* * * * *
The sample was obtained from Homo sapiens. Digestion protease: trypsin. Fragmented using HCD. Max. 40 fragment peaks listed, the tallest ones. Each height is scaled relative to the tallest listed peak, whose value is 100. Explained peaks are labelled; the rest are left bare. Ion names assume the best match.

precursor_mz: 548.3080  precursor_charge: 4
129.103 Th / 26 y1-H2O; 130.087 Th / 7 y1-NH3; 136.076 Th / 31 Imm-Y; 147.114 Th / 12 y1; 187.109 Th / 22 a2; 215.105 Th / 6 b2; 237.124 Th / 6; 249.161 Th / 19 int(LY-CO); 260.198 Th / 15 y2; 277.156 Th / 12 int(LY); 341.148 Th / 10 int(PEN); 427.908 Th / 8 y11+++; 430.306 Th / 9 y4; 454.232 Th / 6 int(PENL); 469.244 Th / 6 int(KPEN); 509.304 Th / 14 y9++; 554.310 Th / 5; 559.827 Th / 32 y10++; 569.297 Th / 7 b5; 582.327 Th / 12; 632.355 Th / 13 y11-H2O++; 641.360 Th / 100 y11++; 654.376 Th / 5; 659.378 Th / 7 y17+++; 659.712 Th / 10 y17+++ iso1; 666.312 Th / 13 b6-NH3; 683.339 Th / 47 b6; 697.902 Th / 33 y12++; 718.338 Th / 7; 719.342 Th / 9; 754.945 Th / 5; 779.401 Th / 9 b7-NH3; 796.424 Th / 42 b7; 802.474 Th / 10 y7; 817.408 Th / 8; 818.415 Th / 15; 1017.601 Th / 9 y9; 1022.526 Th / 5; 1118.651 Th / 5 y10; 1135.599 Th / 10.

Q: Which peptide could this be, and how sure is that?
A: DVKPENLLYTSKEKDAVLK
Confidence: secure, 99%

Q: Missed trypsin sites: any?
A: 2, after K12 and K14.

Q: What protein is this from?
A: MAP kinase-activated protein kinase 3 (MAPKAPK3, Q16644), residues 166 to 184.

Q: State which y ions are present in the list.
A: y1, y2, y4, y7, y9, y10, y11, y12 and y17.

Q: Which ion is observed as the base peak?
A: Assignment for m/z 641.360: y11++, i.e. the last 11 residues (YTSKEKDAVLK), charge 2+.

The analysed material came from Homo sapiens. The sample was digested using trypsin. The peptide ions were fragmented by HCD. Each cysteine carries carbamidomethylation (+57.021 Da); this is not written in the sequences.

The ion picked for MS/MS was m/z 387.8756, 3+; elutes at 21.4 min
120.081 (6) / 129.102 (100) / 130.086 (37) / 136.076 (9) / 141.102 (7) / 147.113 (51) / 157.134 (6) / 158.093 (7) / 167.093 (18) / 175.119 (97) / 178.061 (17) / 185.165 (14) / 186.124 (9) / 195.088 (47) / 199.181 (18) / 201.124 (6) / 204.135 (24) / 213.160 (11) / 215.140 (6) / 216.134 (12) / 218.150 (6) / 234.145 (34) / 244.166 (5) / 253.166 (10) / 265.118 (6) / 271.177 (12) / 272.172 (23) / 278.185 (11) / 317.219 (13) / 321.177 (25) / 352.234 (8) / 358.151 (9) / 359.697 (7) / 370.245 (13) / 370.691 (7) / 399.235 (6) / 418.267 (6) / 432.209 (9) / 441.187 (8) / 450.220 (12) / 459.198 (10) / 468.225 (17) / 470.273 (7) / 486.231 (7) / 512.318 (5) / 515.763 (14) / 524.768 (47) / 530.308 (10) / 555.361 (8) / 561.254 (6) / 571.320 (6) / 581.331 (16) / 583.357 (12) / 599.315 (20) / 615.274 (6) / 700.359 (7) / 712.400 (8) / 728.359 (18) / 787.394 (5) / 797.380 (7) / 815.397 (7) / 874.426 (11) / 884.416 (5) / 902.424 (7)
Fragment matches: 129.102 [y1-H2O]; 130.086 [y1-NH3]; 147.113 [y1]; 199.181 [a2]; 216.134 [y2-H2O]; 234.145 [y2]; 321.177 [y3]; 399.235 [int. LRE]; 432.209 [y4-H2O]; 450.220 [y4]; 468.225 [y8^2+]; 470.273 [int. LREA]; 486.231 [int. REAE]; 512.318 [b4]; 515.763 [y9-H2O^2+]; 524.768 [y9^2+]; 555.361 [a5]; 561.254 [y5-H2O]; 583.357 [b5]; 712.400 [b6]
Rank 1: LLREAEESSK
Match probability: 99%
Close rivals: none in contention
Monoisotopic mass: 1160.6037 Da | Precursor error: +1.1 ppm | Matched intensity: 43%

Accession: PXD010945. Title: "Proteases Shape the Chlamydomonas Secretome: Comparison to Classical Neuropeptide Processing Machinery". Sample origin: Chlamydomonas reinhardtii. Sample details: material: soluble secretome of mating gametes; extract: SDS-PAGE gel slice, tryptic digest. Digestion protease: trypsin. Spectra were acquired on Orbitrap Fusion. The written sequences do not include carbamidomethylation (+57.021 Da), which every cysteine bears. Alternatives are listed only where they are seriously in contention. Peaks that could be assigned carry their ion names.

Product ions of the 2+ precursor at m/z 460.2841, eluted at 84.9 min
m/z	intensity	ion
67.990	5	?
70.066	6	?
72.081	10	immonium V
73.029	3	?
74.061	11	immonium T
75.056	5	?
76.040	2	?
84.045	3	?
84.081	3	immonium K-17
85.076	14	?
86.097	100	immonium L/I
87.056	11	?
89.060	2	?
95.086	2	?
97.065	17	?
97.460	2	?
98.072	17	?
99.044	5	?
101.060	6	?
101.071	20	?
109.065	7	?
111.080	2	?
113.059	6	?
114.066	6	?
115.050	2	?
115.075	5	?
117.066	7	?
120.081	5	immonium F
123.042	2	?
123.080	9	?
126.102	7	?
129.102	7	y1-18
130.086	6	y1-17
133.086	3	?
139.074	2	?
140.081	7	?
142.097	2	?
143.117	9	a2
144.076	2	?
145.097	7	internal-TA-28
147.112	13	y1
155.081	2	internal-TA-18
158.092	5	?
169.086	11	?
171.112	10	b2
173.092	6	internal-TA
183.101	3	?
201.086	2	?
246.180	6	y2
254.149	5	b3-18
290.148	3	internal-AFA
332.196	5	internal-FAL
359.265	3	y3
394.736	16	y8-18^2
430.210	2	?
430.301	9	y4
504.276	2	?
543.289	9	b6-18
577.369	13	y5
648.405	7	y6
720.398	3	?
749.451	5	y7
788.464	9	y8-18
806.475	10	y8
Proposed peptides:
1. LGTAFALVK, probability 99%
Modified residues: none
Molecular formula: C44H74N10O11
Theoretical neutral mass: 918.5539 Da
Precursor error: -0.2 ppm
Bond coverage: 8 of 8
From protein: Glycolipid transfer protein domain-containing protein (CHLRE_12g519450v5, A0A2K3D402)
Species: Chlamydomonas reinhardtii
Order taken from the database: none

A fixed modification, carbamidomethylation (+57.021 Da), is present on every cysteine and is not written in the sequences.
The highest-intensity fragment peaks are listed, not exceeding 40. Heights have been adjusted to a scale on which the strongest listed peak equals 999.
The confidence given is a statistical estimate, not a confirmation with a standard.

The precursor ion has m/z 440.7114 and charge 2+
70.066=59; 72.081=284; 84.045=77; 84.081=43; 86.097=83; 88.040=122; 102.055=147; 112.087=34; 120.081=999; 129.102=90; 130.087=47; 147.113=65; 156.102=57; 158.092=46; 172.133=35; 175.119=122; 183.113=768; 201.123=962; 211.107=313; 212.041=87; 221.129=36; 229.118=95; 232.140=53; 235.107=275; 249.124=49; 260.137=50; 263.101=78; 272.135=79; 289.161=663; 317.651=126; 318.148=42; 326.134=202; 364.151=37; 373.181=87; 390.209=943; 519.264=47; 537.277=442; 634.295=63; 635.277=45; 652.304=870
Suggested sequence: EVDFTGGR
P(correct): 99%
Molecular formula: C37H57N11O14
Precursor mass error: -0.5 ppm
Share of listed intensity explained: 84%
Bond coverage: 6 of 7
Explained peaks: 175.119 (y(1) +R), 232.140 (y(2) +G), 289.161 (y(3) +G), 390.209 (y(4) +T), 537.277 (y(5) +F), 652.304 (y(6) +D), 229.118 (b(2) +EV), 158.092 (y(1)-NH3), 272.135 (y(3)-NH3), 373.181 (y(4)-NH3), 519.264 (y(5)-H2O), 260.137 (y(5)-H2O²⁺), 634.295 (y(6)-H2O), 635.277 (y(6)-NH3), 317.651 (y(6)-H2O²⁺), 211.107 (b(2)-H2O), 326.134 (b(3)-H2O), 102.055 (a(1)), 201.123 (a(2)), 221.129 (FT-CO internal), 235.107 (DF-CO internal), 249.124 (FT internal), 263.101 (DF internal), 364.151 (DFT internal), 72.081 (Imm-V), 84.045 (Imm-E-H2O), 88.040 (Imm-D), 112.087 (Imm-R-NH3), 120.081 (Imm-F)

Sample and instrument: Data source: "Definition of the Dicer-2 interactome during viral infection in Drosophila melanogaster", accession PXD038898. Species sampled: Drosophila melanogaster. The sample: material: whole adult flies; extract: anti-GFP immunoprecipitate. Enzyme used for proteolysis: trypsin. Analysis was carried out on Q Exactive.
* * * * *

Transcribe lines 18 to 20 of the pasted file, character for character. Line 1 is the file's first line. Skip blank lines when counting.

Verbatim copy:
Fragment matches: 129.102 [y1-H2O]; 130.086 [y1-NH3]; 147.113 [y1]; 199.181 [a2]; 216.134 [y2-H2O]; 234.145 [y2]; 321.177 [y3]; 399.235 [int. LRE]; 432.209 [y4-H2O]; 450.220 [y4]; 468.225 [y8^2+]; 470.273 [int. LREA]; 486.231 [int. REAE]; 512.318 [b4]; 515.763 [y9-H2O^2+]; 524.768 [y9^2+]; 555.361 [a5]; 561.254 [y5-H2O]; 583.357 [b5]; 712.400 [b6]
Rank 1: LLREAEESSK
Match probability: 99%